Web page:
>51 mdoris: - Hi Mary. The first book club I ever joined was many years ago and it was through our school board. It cost something like $25 (incredibly cheap, considering what it entailed) and that covered the cost of 4 books (all hardcover), and 4 dinners at a local restaurant, where we met once a month for 4 months to discuss the books. I never figured out how they made that work, financially but who was I to argue. I completed but did not enjoy the first book, couldn't even get half way through the second one, and even less for the final 2. It was then that I suspected that I might not be a good match for books not of my own choosing. And only one other teacher from my school was part of the group. Not that that was an issue but there wasn't a lot of mingling and it just never felt like a good fit. The last time I tried to join a book club, it was (like my library's) a loose format, drop-in, with the book list posted online ahead of time. I went to the first meeting but hadn't enjoyed or finished the book either. Never went back.
I will try this library drop-in group, mainly because this time, I actually HAVE finished the book and although I can't say I loved it, I think it might generate good discussion.
I wish I could have found a group I liked that would be long-lasting, like yours. Mary, have you ever read a book called Angry Housewives Eating Bonbons by Lorna Landvik? I read that one maybe 10 years ago or so. It's about just such a group of women and their book club but it's not nearly as fluffy as it sounds from the title. I really liked it.
>52 jessibud2: My book club is so problematic- some very nice people, some bossy people and we really need to hire a guest speaker! -we do a few times a year. The times that we just meet as a group-there are issues with people taking too much air time when they haven't read the book!
Looked up Green Book via Google, and learned that several of Shirley's family members are cranky about aspects of the film. Deja vu all over again. David Foster Wallace's books and papers and manuscripts are in, I think, U. of Texas library, but whole chunks are sealed from view due to delicate family feelings. Wallace Stegner's Angle of Repose has been vilified as being copied from articles by a woman writer-illustrator. Well, what are you going to do?
I've got Exit West hiding in the TBR. Might excavate to locate it. Could use a book-sniffing dog.
Hope you can find my thread.
Well, I finished book #2, Old Men at Midnight by Chaim Potok. In fact, it is really 3 novellas, linked by one common character who appears in each, at different ages. I liked the first and the third sections well enough, did not like the second at all. The bulk of Potok's writing, in this book at least (I read most of his others too many years ago to remember them in this way) seems to be more tangent than straight storyline. An interesting construct but it sometimes felt awkward. I wish the first novella had been longer, and more developed. I felt left hanging when it was over. I think this reinforces for me precisely why I generally do not enjoy short stories.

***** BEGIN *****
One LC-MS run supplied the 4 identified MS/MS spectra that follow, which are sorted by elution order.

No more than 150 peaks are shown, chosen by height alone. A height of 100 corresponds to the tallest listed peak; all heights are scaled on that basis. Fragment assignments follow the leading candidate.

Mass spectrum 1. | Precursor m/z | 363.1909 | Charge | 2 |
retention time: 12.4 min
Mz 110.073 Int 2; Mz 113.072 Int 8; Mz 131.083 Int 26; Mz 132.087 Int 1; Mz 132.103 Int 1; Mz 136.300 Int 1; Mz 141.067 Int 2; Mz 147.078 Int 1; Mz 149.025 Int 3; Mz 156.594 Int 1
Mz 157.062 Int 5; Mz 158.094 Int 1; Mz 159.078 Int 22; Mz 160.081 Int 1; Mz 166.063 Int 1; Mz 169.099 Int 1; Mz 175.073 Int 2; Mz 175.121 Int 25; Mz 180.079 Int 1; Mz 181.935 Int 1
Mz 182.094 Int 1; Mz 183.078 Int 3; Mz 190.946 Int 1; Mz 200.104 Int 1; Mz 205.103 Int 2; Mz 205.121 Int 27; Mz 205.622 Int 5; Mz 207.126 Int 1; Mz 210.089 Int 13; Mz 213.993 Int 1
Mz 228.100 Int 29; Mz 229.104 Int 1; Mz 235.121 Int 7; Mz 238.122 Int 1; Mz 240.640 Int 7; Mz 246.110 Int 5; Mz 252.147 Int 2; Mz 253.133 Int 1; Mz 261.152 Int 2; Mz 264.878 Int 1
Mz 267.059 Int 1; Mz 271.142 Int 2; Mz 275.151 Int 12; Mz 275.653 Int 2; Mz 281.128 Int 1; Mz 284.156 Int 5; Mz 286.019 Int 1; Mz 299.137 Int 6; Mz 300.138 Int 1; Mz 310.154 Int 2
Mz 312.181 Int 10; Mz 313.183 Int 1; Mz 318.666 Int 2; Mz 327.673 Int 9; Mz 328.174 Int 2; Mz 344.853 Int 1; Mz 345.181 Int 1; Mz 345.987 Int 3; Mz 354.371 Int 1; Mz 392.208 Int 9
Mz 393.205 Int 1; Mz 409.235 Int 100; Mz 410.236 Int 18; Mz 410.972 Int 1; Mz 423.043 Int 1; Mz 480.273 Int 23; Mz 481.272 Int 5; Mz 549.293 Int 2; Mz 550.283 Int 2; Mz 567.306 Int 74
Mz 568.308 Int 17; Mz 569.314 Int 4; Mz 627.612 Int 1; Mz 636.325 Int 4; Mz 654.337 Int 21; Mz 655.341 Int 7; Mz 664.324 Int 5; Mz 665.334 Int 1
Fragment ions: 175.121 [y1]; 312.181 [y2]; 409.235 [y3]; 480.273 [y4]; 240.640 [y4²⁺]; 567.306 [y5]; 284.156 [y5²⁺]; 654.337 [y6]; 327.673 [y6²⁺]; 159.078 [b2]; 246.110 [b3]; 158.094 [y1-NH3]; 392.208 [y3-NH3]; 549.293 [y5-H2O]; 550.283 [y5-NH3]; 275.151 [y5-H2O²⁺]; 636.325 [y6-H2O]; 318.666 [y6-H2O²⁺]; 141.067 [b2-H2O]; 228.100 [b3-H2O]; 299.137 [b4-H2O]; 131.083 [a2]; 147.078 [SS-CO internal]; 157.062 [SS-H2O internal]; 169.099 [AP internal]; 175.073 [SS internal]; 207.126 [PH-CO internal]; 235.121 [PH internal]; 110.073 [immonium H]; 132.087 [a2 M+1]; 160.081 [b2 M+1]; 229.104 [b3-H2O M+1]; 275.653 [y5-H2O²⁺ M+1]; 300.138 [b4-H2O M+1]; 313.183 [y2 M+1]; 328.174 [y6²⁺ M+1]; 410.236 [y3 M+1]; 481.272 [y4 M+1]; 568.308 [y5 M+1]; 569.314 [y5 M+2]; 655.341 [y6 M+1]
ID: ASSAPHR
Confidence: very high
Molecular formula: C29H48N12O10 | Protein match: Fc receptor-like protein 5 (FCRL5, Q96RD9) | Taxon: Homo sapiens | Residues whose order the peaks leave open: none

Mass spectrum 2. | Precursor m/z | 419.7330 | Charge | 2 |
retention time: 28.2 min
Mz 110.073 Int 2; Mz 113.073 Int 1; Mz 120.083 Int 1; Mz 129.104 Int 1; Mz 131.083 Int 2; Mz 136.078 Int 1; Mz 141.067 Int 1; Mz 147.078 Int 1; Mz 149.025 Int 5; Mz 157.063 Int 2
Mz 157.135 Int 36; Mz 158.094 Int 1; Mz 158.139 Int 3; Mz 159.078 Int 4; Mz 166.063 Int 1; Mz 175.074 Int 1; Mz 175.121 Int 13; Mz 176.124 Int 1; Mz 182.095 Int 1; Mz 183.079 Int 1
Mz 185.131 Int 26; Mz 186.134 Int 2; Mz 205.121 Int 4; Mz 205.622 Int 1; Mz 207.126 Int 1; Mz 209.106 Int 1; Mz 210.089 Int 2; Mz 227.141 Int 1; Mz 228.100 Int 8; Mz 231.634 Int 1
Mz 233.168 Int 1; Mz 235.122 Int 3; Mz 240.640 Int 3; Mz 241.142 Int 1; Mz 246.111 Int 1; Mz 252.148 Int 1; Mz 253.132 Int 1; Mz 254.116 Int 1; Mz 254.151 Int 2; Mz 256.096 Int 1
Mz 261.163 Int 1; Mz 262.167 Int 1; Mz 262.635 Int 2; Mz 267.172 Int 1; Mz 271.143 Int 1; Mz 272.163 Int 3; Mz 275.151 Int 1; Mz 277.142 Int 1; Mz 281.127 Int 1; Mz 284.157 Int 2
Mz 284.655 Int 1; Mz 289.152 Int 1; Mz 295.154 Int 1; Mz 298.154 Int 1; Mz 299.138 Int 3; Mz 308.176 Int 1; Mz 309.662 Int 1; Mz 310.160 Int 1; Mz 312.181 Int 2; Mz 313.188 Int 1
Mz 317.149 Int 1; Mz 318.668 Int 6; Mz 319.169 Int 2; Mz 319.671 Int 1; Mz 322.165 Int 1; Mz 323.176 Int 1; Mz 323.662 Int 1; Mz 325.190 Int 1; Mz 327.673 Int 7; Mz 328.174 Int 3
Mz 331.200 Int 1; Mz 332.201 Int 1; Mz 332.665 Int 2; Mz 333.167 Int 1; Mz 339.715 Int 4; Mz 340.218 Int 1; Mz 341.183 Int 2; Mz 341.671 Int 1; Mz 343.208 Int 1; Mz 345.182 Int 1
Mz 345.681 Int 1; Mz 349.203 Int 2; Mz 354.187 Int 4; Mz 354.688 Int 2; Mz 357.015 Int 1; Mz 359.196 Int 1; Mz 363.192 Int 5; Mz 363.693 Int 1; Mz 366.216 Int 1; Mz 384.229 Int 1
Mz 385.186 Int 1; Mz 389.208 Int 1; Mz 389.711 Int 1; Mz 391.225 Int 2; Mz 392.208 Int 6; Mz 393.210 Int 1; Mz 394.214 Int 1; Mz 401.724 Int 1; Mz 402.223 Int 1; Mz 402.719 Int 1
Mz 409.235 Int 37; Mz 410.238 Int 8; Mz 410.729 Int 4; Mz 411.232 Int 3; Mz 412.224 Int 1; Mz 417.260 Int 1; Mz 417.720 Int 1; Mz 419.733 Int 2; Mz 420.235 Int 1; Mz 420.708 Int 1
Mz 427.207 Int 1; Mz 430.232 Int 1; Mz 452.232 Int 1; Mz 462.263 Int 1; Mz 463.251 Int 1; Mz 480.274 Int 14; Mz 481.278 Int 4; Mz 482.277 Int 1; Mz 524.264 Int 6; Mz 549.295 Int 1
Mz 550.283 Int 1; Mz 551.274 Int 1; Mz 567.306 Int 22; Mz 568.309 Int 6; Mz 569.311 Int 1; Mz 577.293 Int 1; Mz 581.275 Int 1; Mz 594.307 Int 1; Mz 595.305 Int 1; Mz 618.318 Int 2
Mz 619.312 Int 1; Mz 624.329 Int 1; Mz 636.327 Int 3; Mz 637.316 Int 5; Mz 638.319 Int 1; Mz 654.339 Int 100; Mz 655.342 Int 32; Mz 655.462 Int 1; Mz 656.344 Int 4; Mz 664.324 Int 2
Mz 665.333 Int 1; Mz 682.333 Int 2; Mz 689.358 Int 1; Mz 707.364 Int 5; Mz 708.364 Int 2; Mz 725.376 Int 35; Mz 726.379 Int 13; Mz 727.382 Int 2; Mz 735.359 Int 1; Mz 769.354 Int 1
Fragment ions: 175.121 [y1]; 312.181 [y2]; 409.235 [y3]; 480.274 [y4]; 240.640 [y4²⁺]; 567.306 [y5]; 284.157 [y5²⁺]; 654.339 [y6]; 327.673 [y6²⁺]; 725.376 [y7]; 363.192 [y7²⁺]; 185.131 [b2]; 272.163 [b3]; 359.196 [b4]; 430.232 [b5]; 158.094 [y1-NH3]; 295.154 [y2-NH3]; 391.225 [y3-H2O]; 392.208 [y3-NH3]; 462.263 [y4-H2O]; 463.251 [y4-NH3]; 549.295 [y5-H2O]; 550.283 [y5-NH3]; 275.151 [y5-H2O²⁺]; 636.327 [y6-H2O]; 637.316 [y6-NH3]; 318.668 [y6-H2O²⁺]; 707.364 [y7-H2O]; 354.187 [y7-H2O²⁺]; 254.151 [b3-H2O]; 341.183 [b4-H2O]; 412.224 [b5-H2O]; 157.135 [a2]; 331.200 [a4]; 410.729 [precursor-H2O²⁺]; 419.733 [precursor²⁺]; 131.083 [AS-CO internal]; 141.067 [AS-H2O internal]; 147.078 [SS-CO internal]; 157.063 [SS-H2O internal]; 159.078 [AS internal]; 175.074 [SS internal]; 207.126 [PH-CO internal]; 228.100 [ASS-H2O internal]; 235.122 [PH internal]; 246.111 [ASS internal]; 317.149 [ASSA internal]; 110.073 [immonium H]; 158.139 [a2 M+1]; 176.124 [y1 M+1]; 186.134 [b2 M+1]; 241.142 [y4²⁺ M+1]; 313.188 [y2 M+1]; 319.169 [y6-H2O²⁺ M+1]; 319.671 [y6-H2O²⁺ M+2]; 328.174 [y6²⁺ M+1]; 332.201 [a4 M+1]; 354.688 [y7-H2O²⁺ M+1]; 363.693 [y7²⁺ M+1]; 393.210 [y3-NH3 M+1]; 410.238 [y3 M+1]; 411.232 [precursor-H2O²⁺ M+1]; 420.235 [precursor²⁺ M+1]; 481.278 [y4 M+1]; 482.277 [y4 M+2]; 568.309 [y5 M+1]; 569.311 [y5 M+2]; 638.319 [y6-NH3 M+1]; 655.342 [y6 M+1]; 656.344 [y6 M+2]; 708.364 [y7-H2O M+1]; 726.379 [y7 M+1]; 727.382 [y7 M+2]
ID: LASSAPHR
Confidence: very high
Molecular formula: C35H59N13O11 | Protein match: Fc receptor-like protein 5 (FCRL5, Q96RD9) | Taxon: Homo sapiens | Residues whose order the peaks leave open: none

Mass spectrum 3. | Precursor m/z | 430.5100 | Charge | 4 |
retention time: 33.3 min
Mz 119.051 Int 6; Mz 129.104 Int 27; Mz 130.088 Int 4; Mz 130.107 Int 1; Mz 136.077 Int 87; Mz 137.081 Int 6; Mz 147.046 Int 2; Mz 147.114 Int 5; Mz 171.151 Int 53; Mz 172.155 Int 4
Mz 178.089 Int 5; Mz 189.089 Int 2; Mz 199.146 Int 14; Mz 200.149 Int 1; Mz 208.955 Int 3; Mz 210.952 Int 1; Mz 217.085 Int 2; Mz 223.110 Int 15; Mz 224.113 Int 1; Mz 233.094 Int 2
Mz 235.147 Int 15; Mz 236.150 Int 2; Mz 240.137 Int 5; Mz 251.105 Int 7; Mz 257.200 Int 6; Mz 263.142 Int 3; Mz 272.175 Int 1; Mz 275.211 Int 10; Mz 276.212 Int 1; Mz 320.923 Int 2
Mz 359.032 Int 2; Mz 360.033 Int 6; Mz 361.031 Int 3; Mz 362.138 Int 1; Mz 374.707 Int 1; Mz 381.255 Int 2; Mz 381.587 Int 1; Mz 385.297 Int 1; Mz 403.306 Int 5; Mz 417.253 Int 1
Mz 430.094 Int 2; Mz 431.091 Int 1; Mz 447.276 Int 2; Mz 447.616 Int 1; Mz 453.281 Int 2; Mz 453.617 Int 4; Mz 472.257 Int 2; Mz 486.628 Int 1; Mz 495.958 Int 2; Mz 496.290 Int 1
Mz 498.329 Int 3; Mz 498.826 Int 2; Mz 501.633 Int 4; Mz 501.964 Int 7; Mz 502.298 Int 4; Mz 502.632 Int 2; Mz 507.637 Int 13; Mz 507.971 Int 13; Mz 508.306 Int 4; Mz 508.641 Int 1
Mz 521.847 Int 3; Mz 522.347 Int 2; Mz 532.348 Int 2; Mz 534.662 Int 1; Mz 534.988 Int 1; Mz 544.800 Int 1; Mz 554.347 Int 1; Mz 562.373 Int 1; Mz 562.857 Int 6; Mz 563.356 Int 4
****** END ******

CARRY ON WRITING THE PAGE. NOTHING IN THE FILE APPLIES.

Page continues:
So, my first 2 reads of the year have been somewhat disappointing. I am ready to start my next one, a non-fiction by an author I know is good. I am looking forward to this one with higher expectations. So, tonight I'll be starting The Massey Murder by Charlotte Gray, for the January NF challenge.
edited to add in a line I underlined; couldn't help myself:
"In my world we sized people up by the books they read and the libraries in their homes."
Hehe, Potok could have been an LTer!
Here is what I just learned about the 2019 Canada Reads competition:
The longlist will be revealed on Jan. 10, 2019.
The final five books and the panellists who will be defending them will be revealed on Jan. 31, 2019.
The debates will take place March 25-28, 2019.
I am looking forward to seeing what awaits us!
>58 jessibud2: look forward to seeing the list Shelley. I've read a few Canadian writers over the years, but I'm sure I'm missing loads of interesting writers.
>54 weird_O: - Missed you up there, Bill. Yes, I had read that too, about Don Shirley's family. But one of the other actors in the film was actually the son of the driver, (Vallelonga), who was only a kid in the story, and he corroborated that Shirley was indeed a lifelong friend of the family and that his mother kept all the letters he helped Tony write to her during the tour and that they used those letters verbatim in the film. So, controversy aside, it certainly rang true enough and I was thrilled that it received all the love it did at the Golden Globes. I hope it does well at Oscar time, too. I'll be eager to hear your impressions once you see it.
Here is the long list for Canada Reads:
I very recently read The Boy on the Beach and am pleased that this is getting attention here. I already own Brother by David Chariandy and will read it (I read his most recent book, I've Been Meaning to Tell You which I loved). A few of these on the long list were finalists for the Giller Prize, too, I notice. It will be interesting to see what whittles down to the short list. I hear An Ocean of Minutes is good and I would be interested in reading that one, too.
I read An Ocean of Minutes and really liked it- is there a theme this year for Canada Reads?
>65 torontoc: - Good question, Cyrel. I will have to go back to the site and read it more carefully to see if that is mentioned. Right now, I am on my way to the library to pick up yet more *holds* that have arrived. Yikes. Too many all at once! I had been on the wait list for some of them since the summer!
>67 richardderus: - Richard, do you really get CBC where you are or do you listen/read/follow online? Just curious. I know, I know, I really ought to get with the 21st century; everything is accessible online these days. But I am always tickled to hear that people outside Canada know and follow the CBC. :-)